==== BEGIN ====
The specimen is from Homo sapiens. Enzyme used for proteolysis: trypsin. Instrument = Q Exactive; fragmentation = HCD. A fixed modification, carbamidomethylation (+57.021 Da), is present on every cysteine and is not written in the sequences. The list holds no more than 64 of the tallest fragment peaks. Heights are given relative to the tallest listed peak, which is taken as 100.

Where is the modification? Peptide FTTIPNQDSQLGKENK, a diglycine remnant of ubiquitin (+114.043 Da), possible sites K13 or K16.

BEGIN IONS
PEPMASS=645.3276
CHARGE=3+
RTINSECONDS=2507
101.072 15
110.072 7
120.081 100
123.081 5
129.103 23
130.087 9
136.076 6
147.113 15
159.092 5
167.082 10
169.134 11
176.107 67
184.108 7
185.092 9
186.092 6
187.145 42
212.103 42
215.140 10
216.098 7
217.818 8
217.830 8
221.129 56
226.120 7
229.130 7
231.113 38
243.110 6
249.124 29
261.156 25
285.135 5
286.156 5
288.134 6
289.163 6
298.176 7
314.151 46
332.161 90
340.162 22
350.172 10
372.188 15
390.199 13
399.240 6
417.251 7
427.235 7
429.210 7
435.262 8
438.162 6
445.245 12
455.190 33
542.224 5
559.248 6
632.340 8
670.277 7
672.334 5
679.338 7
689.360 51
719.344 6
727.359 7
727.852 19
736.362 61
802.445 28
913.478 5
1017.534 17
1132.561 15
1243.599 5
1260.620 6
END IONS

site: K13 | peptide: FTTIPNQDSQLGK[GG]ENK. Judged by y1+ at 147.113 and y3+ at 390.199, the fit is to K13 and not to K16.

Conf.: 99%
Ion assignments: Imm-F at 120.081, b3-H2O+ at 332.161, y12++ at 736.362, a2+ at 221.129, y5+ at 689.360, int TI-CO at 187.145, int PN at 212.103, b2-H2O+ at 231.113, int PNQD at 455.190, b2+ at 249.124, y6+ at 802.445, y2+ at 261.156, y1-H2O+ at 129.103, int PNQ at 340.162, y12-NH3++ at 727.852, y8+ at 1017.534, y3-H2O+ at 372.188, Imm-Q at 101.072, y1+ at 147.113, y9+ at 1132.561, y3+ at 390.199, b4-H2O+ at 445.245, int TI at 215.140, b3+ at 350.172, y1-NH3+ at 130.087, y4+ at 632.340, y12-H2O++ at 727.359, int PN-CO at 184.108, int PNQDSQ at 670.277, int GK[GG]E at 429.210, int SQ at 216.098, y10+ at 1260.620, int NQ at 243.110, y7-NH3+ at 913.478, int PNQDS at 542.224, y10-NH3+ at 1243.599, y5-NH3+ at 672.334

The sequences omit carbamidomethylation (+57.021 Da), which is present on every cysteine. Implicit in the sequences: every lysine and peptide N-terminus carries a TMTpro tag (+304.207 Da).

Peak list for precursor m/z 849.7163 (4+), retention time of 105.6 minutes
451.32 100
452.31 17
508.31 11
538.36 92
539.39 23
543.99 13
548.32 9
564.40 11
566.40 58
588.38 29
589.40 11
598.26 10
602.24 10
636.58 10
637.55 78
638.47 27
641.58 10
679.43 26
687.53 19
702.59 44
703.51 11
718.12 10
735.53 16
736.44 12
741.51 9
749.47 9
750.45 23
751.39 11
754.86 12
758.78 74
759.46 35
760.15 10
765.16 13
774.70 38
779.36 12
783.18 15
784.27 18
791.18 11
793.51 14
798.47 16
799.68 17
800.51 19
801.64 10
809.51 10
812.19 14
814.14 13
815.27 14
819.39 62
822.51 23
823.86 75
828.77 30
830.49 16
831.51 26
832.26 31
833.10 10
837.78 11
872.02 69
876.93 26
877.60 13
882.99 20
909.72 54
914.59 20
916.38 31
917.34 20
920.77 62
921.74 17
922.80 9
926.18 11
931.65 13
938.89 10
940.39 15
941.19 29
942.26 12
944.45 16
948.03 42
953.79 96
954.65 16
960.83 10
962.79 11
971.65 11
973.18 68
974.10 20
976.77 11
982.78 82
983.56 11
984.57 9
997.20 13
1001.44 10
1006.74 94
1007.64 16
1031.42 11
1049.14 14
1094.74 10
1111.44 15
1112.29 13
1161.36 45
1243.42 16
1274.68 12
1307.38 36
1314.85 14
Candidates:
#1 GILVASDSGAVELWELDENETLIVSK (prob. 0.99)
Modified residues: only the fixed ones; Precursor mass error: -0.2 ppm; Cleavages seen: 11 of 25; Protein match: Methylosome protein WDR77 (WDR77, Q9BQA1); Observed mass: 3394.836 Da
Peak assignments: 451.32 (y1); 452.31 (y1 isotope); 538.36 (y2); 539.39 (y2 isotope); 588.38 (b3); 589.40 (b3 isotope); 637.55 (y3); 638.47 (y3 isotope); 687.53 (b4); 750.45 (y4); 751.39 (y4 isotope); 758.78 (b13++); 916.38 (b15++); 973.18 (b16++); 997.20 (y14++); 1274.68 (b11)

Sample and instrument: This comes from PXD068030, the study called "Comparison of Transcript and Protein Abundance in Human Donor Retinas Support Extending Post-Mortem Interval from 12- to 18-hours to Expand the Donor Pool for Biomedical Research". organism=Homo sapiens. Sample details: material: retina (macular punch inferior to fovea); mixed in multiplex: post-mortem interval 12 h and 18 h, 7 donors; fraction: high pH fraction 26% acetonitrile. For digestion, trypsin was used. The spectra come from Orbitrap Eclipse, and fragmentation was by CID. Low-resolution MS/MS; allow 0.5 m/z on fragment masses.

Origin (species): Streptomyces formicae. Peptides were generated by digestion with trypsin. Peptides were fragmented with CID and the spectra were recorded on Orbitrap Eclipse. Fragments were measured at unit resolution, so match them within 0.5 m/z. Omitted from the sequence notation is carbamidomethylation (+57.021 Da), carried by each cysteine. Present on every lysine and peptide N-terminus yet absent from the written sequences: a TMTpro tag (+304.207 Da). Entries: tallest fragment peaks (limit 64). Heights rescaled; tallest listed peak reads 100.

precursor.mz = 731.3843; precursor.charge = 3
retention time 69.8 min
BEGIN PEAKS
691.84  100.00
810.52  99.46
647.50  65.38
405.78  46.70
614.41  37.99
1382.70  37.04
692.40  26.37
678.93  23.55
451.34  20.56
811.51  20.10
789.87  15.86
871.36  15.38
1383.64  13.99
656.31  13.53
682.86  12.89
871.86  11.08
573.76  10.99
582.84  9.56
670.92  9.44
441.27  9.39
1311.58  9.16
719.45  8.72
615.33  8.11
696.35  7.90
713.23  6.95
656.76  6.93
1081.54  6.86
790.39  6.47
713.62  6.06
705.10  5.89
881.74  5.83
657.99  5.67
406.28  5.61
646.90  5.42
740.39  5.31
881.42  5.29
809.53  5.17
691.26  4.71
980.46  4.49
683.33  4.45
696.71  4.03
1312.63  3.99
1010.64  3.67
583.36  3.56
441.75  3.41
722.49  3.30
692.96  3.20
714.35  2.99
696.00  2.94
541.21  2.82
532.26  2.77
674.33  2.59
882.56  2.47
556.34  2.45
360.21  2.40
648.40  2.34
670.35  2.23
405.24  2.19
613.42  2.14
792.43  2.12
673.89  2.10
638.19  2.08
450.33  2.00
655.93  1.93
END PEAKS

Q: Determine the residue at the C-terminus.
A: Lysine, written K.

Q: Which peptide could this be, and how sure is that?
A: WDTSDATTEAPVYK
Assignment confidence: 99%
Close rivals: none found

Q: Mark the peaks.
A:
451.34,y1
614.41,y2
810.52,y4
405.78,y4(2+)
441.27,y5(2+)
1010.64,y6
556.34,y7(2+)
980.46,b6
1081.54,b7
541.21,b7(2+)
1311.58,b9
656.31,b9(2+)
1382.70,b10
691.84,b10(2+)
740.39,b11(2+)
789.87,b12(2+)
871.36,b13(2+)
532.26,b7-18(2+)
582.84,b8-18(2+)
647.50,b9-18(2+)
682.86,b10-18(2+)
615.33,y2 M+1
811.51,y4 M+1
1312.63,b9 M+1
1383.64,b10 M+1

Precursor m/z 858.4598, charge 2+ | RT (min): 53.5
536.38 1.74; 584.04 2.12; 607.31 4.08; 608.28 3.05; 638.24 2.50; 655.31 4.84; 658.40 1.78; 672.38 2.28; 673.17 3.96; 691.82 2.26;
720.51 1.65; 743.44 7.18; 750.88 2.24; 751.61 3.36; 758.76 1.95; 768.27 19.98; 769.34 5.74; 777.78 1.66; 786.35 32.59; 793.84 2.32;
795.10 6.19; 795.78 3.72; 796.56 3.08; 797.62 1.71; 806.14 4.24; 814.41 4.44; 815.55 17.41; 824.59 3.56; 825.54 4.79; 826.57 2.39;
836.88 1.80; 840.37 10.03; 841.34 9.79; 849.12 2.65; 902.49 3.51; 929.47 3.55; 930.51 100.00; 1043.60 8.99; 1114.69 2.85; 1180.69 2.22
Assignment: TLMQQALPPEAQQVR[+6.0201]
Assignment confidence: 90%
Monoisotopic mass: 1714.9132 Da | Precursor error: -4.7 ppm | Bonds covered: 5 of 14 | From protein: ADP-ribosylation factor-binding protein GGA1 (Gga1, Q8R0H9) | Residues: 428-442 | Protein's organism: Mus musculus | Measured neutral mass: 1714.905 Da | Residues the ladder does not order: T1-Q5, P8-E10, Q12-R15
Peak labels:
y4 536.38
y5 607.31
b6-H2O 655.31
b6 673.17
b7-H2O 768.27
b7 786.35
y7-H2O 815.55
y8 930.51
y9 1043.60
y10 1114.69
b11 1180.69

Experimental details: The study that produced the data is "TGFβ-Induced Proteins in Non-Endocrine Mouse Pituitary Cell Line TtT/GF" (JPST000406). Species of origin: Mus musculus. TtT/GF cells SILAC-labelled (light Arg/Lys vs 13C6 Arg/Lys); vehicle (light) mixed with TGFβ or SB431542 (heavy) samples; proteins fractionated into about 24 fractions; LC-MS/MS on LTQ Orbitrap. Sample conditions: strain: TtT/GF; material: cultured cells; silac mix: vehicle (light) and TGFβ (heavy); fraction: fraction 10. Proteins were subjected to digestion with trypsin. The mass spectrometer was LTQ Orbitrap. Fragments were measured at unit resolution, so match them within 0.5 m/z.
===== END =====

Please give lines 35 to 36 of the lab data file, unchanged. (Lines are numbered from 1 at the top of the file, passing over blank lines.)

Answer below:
285.135 5
286.156 5